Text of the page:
CHICAGO (WLS) -- General Iron wants to move its scrapyard from the city's Lincoln Park neighborhood. But on Friday, Mayor Lori Lightfoot delayed the permit process for the company after the U.S. government expressed concerns over the move's possible impact on the environment.
Steps from a school, parks and homes is a site that is slated to be the new home of the now-closed General Iron metal shredding company. But, the move from Lincoln Park to the mostly Latino-majority Far South East Side is now on hold.
"It's been the work of countless organizers from the neighborhood, the city, even nationwide, that really put the pressure on the city," East Side resident Marcelina Pedraza said.
Through a hunger strike and protests, activists called the halt a huge victory.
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"It's a victory for everyone involved in this movement that has supported us and dedicated a life to fight against environmental racism for the past 30 years," said Oscar Sanchez, Hunger Strike Against General Iron.
Mayor Lori Lightfoot is halting the permit process until a thorough pollution study is complete. The decision comes after the Biden Administration's new EPA administrator Micheal Regan sent a letter to Lightfoot concerned about another possible polluting business coming to an area that has been plagued with environmental hazards.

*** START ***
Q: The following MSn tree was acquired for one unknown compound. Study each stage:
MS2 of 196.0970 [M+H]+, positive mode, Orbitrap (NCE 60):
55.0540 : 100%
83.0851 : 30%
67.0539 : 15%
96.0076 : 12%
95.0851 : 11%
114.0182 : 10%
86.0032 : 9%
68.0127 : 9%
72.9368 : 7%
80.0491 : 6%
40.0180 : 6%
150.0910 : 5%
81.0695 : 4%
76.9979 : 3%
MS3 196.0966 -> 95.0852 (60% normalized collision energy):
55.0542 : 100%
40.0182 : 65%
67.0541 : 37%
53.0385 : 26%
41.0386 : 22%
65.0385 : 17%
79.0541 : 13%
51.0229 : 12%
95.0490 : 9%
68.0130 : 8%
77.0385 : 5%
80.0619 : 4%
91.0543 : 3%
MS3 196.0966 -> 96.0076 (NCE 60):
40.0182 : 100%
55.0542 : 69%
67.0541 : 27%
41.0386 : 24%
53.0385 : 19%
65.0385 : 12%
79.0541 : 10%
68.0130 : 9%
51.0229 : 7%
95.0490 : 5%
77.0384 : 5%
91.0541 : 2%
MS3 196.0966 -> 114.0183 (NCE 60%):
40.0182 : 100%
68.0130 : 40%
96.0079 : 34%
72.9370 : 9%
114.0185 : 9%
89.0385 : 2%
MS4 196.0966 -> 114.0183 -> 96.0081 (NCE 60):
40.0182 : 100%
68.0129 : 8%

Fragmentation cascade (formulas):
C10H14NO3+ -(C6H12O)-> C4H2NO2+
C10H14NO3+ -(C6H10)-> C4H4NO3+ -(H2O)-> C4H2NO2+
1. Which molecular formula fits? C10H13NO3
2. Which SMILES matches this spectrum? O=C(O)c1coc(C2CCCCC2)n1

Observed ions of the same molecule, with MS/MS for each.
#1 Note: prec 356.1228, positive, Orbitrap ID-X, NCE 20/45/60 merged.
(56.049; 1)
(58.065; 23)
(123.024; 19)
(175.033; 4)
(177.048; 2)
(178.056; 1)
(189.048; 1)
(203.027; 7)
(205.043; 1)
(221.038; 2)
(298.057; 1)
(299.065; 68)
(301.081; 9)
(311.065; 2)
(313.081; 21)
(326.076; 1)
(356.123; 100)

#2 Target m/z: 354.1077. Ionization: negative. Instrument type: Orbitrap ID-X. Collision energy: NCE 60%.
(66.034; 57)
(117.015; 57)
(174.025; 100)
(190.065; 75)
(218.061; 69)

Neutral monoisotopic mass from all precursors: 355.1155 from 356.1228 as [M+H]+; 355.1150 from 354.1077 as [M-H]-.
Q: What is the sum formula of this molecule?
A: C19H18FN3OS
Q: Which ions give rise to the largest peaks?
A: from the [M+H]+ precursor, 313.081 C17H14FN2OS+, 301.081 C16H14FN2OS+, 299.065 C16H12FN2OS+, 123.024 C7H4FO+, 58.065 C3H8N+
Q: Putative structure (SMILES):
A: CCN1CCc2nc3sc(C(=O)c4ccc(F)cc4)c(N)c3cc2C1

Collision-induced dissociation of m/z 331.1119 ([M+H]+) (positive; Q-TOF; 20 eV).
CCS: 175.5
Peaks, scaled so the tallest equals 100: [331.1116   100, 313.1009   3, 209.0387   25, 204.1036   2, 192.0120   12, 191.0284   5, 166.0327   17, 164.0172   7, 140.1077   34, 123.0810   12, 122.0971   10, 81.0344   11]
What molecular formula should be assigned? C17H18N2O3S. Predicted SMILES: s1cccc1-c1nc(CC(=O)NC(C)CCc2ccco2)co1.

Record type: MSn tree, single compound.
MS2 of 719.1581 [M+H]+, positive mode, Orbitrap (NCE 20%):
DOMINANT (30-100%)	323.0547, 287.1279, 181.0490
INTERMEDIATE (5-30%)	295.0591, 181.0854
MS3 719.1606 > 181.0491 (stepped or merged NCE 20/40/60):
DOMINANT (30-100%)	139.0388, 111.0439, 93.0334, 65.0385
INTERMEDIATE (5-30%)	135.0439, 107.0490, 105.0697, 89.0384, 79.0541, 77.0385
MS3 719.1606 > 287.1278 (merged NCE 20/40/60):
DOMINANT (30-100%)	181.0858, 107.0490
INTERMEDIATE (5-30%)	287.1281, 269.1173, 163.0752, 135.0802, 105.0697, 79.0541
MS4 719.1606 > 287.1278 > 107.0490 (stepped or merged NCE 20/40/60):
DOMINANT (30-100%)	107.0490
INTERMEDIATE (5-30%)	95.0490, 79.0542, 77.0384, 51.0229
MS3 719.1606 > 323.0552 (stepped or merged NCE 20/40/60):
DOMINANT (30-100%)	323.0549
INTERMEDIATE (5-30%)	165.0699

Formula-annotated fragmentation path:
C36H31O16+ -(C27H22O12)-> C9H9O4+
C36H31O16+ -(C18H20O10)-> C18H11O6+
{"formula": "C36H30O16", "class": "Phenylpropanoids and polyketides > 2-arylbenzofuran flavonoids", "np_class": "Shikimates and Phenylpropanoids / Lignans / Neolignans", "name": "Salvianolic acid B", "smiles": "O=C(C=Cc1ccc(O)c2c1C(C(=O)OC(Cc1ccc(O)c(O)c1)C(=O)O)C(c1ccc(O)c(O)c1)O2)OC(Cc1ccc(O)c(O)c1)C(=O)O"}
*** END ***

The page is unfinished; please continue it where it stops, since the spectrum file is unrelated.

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"Since 2014, more than 75 facilities in the southeast area have been investigated by the U.S. EPA, Illinois EPA and the city for non-compliance with the Clean Air Act," Regan wrote.
"We notified RMG on Friday, which is the actual owner of the company, that we were not going to be forcing any further review of the permit application pending outcome of this analysis," Lightfoot said.
RMG bought the General Iron in 2019 and is rebranding it as Southside Recycling. In a statement, the company says its new advanced pollution control system will "serve as a national model for capturing and controlling emissions from large recycling facilities."
"What they are saying is it's going to be a top notch recycling facility, it's not another dirty polluter we don't want in our neighborhood," Petraza said.
Activists said they are fighting for a complete denial, not just a delay.